highways; the care of the poor; maintaining the fire department; paying
the salaries of the town officers; paying for the detection and
punishment of offenders against the law; maintaining burial grounds;
planting shade trees; providing for disabled soldiers and sailors and
their families; and, in general, for all other necessary expenses.
To carry on the work of a town, several officers are usually appointed.
A town clerk keeps accurate records of all business transacted; records
all births, marriages and deaths; makes the necessary returns to the
county and the state, and serves as the agent of the town in its
relation to the country at large. Officers usually known as selectmen or
supervisors, attend to the general business of the town. The town
treasurer receives and pays out all moneys raised for the carrying on of
the town's affairs. A school committee, or board of education, is also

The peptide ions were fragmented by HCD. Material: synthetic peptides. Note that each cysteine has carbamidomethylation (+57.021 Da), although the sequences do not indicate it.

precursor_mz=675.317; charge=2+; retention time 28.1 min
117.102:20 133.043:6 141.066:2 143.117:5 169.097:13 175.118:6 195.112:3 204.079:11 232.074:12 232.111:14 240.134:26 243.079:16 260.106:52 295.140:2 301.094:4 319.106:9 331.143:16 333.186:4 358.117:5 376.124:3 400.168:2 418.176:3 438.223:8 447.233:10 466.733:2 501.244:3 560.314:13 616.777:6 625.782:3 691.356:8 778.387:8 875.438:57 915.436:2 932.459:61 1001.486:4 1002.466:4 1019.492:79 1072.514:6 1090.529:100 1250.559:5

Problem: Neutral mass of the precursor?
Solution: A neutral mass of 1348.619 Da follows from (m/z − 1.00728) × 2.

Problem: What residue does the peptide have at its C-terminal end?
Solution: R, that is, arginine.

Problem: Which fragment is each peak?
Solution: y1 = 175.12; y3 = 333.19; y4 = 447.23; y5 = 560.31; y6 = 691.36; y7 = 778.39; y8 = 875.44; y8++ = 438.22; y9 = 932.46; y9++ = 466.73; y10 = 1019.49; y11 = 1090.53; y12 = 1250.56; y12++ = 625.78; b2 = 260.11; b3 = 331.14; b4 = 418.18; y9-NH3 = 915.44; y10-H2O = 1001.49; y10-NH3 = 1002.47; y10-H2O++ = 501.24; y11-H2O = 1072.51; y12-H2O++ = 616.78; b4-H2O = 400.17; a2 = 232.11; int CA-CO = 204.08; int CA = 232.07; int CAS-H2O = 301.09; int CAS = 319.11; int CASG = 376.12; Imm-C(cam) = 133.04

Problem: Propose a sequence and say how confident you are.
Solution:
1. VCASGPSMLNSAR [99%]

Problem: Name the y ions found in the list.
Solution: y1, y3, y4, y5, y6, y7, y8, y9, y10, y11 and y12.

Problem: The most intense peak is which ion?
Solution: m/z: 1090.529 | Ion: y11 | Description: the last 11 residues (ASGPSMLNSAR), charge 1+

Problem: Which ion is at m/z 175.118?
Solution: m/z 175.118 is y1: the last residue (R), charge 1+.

needed to superintend all matters relating to our public schools. A
surveyor of highways must be provided, in order that the streets and
highways belonging to the town may be kept in proper condition; and an
assessor and collector of taxes, to attend to the raising of supplies. A
board of overseers of the poor is also needed, their duties being to
provide for the support of paupers and the relief of the needy poor.
We do not profess to have fully covered the ground in this brief
statement; but only to show that life, even in the smallest communities,
must necessarily make heavy drafts upon the time and attention of a
large number of individual citizens. But we desire to emphasize the
fact, that each of these several offices furnishes opportunity for the
employment either of a competent or an incompetent official, according